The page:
Five films that could never be released in 2022


Love Jones (Photo: New Line Cinema)

Being a Gen X-er/senior millennial almost requires us to scrutinize the media from our formative years.

Unlike our baby boomer parents, who don’t really care about changing social proprieties, we tend to have an almost visceral response to the things we enjoyed in the 1980s and 1990s that haven’t aged well. . Presumably, this has happened to all of us: we watch the digital version of a movie we used to exhaust on VHS, or we stream a jam we used to own on tape, only to grit our teeth. and let out a “Eeeeeeeee”.

Love Jones

Below are several such films that are garnering such a response. In some cases, it is a scene or a plot; in one case, you can just throw away the whole movie. Note that this list is far from exhaustive and does not include films in which the offensive is intended. (see: Blazing Saddles)

Violet Rain (1984)

My favorite terrible movie of all time. I saw purple rain more times than i can count in the last 38 years since my mom is massive Prince fandom shrugged off any concerns about their child watching R-rated content.

But it was as an adult that I realized that no one involved in making this movie didn’t even care about women. From The Kid’s endless petulance (and ultimate violence) towards Apollonia (Apollonia Kotero) to tricking her into jumping topless in “Lake Minnetonka” to Wendy’s marginalization (Wendy Melvoin) and Lisa (Lisa Colman) until it benefits The Kid, Albert MagnoliThe musical drama of is steeped in Olympic-level misogyny.

The worst scene, however, is when Morris (Morris Day) is confronted with one of his “sexies”, which Jérôme (Jerome Benton) picks up and throw in a dumpster. Twitter would be activated Fire if, say, Bruno Mars did a movie shooting this s— in 2022.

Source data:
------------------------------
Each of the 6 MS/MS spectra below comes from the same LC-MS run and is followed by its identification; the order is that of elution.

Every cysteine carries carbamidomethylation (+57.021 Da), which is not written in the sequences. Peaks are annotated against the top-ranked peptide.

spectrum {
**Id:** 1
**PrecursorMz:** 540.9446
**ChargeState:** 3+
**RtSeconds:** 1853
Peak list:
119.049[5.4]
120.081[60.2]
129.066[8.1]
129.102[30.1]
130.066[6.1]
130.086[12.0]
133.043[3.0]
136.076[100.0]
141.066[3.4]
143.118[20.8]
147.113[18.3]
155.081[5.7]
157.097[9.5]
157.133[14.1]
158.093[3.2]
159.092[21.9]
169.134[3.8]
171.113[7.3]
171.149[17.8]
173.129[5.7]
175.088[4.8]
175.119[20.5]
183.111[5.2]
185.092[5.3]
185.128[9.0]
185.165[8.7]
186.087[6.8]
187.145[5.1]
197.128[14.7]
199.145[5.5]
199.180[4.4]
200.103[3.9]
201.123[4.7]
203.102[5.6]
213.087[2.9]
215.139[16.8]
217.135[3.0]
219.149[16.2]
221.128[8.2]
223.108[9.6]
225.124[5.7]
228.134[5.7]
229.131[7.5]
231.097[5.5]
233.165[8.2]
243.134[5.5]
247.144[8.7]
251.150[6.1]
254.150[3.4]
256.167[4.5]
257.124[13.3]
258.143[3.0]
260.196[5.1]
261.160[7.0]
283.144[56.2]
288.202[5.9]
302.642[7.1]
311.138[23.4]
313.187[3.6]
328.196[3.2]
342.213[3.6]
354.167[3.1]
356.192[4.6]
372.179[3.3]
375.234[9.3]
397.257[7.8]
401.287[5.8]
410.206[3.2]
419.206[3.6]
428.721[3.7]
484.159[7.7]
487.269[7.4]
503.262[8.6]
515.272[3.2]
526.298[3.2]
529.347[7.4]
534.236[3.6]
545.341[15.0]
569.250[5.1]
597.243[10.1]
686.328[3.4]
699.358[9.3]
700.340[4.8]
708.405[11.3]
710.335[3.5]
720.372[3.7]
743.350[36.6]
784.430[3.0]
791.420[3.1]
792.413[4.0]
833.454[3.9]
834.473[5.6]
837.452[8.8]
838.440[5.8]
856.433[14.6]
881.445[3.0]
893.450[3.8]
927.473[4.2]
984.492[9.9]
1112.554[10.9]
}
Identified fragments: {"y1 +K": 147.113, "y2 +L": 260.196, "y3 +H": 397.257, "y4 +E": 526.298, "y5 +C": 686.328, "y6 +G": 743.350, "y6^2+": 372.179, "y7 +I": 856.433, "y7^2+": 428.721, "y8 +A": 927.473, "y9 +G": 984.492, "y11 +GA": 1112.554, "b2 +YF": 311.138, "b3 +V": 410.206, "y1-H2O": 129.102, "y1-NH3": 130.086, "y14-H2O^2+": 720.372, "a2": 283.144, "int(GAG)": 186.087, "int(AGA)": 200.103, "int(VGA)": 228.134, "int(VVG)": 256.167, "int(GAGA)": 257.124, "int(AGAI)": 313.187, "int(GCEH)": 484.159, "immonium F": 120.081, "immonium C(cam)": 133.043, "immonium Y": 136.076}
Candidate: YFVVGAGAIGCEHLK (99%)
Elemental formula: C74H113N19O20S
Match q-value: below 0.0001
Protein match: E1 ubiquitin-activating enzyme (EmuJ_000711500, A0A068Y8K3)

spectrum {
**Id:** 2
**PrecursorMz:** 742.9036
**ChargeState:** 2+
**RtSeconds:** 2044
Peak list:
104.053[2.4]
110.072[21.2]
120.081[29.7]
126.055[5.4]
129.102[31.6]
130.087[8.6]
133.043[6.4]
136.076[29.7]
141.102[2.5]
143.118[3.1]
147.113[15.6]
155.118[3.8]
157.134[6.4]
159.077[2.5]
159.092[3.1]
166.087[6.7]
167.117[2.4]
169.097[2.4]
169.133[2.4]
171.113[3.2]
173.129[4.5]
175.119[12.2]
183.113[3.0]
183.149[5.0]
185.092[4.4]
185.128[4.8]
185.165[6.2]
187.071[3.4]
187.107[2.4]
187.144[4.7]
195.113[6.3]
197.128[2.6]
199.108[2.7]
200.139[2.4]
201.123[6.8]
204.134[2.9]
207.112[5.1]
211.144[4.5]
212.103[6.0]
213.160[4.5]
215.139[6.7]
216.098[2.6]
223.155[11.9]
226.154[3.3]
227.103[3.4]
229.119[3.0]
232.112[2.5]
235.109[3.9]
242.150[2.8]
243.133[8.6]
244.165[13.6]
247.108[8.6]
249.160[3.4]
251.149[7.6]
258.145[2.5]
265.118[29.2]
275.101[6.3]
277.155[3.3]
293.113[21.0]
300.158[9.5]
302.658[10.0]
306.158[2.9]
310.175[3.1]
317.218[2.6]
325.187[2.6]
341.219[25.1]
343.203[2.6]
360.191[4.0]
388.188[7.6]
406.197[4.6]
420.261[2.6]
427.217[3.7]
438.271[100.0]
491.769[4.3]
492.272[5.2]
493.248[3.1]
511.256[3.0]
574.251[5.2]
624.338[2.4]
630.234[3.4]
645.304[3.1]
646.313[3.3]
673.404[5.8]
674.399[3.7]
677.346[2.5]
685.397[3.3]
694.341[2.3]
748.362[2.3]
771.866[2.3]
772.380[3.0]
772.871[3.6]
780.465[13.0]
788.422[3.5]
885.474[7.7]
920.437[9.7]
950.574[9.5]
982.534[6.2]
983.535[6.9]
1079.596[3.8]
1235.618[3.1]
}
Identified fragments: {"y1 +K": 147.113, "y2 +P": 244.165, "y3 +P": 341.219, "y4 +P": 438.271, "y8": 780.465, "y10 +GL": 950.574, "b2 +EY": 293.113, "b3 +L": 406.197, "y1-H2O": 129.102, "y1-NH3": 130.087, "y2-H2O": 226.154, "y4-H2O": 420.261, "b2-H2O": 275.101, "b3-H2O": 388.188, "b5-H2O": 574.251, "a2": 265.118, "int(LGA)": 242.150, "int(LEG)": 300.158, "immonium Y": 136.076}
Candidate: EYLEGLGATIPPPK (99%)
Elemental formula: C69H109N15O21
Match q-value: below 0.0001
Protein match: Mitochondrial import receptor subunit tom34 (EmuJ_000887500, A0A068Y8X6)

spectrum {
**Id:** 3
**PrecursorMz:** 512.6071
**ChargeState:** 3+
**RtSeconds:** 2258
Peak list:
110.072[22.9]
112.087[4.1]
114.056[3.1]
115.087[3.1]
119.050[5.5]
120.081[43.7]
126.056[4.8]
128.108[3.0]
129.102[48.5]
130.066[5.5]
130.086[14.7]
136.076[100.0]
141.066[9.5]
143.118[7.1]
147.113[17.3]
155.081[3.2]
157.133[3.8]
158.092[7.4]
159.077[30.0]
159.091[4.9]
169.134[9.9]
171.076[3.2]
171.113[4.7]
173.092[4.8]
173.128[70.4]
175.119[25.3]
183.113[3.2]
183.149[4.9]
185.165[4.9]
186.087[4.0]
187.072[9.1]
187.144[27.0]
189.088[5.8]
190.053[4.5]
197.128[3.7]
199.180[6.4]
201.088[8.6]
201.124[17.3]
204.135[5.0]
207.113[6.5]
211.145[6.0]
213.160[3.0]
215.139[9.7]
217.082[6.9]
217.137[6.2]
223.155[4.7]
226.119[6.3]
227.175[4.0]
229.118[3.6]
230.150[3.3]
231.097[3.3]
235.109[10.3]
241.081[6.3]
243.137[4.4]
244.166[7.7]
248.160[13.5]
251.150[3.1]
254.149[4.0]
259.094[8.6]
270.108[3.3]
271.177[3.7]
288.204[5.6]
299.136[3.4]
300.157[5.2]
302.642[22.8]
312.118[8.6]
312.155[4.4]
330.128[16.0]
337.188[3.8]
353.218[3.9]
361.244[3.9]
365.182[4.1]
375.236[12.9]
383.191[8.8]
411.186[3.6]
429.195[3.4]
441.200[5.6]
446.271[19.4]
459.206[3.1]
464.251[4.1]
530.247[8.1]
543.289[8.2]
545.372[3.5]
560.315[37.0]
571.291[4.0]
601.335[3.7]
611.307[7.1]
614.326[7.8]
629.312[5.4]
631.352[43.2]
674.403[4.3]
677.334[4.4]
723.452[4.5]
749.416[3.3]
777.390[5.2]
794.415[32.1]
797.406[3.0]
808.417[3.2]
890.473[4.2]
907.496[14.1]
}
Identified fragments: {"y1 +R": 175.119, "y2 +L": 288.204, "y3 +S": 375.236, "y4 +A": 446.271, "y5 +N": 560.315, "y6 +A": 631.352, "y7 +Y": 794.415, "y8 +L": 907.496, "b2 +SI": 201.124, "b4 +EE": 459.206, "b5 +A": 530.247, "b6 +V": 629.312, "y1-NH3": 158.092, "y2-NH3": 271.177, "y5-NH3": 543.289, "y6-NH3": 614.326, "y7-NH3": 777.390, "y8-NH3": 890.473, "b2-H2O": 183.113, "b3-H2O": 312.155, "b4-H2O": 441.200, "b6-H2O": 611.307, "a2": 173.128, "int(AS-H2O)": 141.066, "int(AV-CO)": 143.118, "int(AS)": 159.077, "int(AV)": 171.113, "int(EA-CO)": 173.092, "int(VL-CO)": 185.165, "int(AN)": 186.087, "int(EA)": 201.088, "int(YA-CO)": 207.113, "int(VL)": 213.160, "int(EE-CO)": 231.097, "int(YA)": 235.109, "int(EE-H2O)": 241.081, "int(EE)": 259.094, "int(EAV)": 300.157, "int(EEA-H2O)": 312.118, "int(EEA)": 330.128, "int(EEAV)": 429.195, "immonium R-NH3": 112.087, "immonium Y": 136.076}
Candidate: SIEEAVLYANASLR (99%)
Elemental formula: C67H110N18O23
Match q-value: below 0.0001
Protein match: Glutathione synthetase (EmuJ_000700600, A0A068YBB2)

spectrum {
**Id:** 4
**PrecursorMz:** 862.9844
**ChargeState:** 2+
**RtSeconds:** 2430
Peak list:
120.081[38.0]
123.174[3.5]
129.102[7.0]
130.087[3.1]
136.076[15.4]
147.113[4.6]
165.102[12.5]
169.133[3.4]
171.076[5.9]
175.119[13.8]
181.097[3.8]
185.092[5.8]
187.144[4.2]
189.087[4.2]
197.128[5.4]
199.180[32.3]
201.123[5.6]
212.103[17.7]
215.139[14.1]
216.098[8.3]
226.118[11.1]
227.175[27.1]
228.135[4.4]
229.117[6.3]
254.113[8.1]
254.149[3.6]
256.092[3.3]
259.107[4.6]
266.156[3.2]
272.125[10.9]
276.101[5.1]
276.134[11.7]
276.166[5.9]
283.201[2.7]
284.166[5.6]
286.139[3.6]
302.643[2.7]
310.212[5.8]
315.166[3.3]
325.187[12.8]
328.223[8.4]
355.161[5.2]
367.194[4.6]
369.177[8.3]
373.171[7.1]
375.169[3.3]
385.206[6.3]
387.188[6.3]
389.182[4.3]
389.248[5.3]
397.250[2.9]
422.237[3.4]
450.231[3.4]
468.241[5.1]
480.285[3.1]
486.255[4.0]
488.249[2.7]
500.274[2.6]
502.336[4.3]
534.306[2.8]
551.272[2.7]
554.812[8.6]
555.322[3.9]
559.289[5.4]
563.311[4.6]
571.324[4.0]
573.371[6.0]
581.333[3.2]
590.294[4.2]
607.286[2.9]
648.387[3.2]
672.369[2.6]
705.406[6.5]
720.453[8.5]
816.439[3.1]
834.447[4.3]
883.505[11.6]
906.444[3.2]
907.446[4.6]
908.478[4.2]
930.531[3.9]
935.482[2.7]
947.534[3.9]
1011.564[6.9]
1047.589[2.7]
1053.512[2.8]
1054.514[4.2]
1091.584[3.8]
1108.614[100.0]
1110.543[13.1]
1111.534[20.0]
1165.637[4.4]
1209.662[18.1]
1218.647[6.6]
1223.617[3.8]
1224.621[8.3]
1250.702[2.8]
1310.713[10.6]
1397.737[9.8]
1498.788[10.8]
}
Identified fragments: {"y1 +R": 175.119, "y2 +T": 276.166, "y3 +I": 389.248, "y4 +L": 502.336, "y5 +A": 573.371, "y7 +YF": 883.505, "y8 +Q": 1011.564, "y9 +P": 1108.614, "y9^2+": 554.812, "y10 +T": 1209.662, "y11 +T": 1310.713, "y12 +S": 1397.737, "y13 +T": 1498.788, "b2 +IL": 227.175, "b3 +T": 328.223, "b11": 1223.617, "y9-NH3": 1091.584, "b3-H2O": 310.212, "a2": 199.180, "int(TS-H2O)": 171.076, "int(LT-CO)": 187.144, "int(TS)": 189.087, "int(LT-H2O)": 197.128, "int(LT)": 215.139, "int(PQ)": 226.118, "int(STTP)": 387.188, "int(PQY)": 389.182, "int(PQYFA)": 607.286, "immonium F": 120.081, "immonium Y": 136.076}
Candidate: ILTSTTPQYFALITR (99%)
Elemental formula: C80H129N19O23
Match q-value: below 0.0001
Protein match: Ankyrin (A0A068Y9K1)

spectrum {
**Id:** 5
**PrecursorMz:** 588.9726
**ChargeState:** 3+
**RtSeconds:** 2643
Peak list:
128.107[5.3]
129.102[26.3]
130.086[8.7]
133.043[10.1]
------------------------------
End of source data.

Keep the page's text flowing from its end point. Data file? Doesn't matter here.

The Best Man (1999)

Maybe not as blatant as the other movies on this list, but The best man delves into the Madonna-whore complex and what constitutes a “good” man, and, I think, inadvertently hoists old-fashioned ideas.

The central conflict lies in a semi-fictional book that Harper (Taye Digg) wrote based on his quartet of pals. Professional athlete and convalescent Lance (Morris Chestnut) learns just before the wedding that fiancé Mia (Monica Calhoun) crushed Harper in college as he cheated on her left, right and sideways and is ready to blow up the whole marriage. Because God to forbid a woman demonstrates some sexual agency before hanging up.

Shelby (Melissa De Sousa) is a shrewish girlfriend, and while the first film did well with Candy, the stripper with a heart of gold (Regina Room) making the connection with the pusillanimous “nice” Murch (Harold Perrineau), they throw the goodwill of this plot out the window in the sequel, The best man’s vacation, when Murch jeopardizes their marriage after receiving a video of Candy living her best sex life before they met. Meanwhile, the capricious “bad guy” Quentin (Terrence Howard) is the only character living his truth in both films.

The best man isn’t exactly unrealistic in its basic depictions, but the original would light up social media if released in 2022.

Love Jones (1997)

Perhaps the most controversial movie on this list (read: you might get cut in the middle of the proceedings), the entirety of love jones isn’t terribly problematic, and I appreciate how he handles the complicated nuances of marriage via Isaiah Washingtonthe character.